2001 08 30

                    LINUX NEWS
             Thursday, August 30, 2001
       Read By 7,000 Linux Enthusiasts Weekly!


1) Sean’s Notes

2) Linux News

Review of Checkpoint FW-1 on Linux
KOffice Rolls Out
Spot the Bugs, Win Some Loot
Corel to Sell Linux Operating System Unit

3) Linux Resources

How to create a Linux-based network of computers for peanuts
How to View MSWord Documents in Linux
UNIXHelp for Users
Free SuSE CD
Minimal Perl

4) App o’ the week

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1) Sean's Notes
Last week we took a look at the Load Average and the top
utility as a way to spot CPU hogs.


This week, it's time to look at the memory situation.  A
quick snapshot can be called up with the "free" command.
I've used -m to report in megabytes, and trimmed some
uninteresting data to make it fit.

# free -m
             total       used    free    buffers   cached
Mem:           139        131       8          2       74
-/+ buffers/cache:         55      84
Swap:          133         26     106

The first line deals in physical memory.  There is 139M of
memory in this system, and 131M are used, leaving 8M free.
Is this system starved for memory?  No -- the answer lies in
the the last two columns.  2M is taken up for disk buffers,
and the OS has cached 74M of data in memory.  These last two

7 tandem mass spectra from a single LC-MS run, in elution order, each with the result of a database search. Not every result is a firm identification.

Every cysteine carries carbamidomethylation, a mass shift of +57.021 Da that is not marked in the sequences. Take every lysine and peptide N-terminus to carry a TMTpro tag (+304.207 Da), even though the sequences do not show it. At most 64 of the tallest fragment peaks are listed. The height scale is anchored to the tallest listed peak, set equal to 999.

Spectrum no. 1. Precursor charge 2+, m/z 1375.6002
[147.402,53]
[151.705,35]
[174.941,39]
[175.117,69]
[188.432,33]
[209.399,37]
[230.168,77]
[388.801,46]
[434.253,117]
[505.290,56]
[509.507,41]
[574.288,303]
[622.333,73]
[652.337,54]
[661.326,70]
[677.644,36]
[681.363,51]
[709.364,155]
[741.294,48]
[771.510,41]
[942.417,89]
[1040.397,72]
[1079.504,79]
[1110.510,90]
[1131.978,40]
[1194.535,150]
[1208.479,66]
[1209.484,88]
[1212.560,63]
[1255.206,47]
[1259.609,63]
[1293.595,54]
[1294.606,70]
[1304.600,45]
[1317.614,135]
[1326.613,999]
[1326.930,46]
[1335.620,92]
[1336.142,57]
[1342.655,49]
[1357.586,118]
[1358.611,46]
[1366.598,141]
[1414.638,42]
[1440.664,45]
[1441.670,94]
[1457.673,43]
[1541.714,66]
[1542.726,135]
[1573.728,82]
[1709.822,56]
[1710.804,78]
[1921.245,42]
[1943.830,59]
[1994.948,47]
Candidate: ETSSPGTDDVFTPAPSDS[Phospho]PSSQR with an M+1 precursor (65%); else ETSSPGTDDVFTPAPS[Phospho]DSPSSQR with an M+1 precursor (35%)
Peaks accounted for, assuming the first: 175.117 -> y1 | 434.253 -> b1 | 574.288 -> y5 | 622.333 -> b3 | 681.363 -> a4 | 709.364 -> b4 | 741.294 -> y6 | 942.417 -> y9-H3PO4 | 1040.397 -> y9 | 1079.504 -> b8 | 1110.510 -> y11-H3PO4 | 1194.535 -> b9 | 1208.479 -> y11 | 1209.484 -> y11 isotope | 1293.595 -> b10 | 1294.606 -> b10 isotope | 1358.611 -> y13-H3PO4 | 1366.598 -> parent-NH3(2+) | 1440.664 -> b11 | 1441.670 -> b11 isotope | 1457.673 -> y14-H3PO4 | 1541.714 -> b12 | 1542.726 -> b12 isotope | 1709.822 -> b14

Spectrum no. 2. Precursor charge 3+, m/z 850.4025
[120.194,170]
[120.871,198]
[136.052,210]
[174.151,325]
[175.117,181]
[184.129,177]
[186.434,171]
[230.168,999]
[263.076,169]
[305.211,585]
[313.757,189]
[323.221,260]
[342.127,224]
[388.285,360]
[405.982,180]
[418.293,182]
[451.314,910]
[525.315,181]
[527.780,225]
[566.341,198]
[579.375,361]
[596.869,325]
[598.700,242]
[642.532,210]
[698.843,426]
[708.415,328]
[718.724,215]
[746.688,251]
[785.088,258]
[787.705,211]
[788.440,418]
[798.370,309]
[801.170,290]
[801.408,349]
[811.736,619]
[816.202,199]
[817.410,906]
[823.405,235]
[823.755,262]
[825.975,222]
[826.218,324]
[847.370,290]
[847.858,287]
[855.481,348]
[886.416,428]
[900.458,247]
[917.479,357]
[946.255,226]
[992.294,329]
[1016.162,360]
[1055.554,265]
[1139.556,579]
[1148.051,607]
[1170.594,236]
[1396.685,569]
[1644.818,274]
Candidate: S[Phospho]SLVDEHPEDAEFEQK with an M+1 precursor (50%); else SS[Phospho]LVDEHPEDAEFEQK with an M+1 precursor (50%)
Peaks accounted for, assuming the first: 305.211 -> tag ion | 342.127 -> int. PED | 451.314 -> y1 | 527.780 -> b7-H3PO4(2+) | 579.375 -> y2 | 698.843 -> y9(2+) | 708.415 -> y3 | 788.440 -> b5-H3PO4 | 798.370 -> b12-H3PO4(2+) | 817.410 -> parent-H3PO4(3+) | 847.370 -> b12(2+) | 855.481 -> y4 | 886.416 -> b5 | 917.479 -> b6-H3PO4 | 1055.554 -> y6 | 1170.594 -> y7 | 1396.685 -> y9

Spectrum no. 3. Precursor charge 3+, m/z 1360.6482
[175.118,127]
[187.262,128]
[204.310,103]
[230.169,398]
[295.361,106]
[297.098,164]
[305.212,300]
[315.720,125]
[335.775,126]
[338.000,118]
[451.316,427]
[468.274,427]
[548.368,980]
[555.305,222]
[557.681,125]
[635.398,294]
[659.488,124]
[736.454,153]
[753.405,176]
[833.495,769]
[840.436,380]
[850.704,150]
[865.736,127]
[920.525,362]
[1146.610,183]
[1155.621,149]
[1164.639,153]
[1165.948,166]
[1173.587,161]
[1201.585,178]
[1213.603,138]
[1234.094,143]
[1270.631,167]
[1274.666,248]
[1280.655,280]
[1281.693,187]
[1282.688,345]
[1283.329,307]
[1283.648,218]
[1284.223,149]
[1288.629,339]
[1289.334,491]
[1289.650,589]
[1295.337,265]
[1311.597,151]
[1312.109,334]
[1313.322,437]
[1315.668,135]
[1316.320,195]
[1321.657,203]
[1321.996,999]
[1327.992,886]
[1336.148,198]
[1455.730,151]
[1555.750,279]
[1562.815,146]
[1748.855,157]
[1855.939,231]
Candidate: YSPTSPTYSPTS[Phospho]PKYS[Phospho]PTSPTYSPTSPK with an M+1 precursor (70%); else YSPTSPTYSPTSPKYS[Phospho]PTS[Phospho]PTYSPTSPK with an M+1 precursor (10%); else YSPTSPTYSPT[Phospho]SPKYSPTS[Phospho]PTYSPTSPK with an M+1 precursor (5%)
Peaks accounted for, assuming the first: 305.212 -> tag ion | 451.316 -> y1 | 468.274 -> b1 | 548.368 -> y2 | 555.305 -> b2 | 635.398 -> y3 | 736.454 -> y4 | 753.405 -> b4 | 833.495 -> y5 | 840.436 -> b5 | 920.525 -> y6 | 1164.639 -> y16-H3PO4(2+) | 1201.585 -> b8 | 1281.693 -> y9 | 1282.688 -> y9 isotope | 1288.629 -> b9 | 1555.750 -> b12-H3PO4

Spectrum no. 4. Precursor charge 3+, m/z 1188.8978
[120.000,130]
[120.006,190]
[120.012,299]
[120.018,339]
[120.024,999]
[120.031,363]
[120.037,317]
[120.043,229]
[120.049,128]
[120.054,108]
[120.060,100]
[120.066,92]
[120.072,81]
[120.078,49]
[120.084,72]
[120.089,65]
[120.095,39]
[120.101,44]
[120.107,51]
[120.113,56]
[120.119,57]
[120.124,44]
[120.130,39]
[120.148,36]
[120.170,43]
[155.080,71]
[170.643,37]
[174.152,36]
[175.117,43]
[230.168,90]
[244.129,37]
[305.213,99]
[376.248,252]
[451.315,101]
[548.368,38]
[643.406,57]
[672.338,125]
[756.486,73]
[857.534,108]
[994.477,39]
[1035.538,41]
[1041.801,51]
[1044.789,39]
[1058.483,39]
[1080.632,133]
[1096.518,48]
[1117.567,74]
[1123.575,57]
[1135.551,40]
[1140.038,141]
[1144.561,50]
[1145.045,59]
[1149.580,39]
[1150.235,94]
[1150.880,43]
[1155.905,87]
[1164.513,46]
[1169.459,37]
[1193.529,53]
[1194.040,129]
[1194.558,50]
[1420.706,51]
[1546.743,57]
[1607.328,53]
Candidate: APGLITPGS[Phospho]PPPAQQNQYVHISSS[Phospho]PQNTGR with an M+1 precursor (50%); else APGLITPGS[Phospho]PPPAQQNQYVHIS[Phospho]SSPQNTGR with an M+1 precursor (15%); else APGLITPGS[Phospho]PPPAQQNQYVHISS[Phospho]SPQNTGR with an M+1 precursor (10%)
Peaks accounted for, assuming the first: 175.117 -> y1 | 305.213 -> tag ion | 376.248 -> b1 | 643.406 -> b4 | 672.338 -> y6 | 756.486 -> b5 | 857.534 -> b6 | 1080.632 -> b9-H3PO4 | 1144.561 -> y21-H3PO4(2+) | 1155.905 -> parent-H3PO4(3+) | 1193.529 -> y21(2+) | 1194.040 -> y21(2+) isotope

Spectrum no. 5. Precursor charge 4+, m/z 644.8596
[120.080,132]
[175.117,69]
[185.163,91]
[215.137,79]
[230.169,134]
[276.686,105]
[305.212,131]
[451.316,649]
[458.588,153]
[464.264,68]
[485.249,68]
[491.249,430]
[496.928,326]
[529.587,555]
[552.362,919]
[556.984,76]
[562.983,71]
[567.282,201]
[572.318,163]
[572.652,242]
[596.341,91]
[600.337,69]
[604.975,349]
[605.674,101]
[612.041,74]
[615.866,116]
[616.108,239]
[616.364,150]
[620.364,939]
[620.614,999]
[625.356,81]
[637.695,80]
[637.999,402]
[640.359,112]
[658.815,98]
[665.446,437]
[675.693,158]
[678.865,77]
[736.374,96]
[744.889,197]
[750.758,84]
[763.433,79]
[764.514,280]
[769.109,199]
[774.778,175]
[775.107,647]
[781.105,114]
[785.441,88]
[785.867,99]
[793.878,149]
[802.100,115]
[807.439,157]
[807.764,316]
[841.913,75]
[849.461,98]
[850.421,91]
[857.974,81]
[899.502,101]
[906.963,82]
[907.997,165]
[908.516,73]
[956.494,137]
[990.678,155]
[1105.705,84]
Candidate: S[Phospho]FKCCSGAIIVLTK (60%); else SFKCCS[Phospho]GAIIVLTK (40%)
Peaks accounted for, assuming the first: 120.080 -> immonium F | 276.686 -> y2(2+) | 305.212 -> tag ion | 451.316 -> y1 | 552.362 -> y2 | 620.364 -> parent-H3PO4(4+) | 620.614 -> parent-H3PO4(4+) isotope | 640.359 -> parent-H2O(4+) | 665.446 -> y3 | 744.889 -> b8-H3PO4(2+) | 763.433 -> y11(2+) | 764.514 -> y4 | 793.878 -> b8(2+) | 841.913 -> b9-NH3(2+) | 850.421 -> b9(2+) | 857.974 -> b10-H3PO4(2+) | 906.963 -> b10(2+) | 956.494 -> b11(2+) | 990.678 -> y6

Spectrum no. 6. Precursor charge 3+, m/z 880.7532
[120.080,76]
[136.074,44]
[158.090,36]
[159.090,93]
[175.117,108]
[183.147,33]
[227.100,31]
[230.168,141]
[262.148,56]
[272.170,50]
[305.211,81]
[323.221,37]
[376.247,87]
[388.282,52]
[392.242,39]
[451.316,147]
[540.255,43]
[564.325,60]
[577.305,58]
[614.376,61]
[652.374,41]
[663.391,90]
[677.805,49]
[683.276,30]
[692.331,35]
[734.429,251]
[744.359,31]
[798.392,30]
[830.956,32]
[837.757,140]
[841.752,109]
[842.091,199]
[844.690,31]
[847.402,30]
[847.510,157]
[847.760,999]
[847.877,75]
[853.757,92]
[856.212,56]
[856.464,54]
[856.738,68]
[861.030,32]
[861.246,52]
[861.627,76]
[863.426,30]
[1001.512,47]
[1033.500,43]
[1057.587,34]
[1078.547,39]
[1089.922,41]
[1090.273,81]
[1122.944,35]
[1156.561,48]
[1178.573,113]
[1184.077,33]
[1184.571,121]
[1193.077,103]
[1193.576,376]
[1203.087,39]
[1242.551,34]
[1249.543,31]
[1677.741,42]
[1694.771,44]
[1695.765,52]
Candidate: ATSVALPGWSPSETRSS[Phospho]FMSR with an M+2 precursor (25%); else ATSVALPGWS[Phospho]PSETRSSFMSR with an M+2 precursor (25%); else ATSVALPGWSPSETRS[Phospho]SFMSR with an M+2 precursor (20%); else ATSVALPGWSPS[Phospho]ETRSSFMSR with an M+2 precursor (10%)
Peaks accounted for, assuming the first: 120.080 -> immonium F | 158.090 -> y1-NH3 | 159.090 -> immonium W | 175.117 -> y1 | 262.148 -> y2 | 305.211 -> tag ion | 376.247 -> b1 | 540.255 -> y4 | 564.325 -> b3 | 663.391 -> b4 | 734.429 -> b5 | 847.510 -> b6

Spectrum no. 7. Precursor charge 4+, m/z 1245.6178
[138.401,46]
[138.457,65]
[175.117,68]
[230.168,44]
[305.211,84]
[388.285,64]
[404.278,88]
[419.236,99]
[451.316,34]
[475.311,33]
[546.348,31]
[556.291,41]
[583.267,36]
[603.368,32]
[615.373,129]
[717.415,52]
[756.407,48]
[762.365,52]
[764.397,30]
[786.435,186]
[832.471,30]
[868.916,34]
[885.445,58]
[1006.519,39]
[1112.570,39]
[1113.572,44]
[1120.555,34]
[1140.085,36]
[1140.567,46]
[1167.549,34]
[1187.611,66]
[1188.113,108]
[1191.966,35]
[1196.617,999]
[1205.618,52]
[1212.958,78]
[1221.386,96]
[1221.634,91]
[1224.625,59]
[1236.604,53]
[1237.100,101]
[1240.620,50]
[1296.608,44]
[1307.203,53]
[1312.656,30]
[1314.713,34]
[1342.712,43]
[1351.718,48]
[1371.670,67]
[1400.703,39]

figures are dynamic, in that Linux will take memory away
from them when applications need it.  This way, all the
memory is put to use in some form or another.

The answer to "how much memory are my applications using" is
found in line two.  It gives the used/free figures without
the buffers and cache calculations.  So, I'm using 55M of
memory (131-2-74), and 84M is free (8+2+74).

Line three deals with swap.  Swap is memory that has been
temporarily stored on disk to free it up for other uses.
Here, I've got 133M of swap, and am using 26M.  Even though
memory is free, the operating system will keep a certain
amount of swap in use, such as memory that hasn't been
touched in a long time, and some space just to keep track of
the swap itself.

Two big indicators of a memory problem will be the free RAM
not including buffers (84M) getting low, and the used swap
space (26M) getting high.  Once you start digging into swap,
your performance will suffer.  You'll also be able to hear
the drives churning (if the machine is close).

The quickest way to find out who's taking up all that memory
is, again, with top.  Fire up top

# top

Then, tell it to sort by memory usage with the capital M key.

16765 fred      14   0  190M  98M    64 70.7   0:11 memsucker

here, you can see that a process called memsucker is taking
up 70.7% of the memory... The size column says that 190M have
been allocated to this process.

Some applications leak memory, ie they allocate it, but never
free it.  These programs will benefit from being killed and
restarted every so often.

Some applications are naturally memory intensive, in
which case you may want to temporarily increase the size of
the swap for the duration of the job.  If it is a process
that runs often, such as a database, you'll want to look at
increasing the size of physical RAM, or getting other apps
off that box.

Keeping on top of the memory situation is critical to the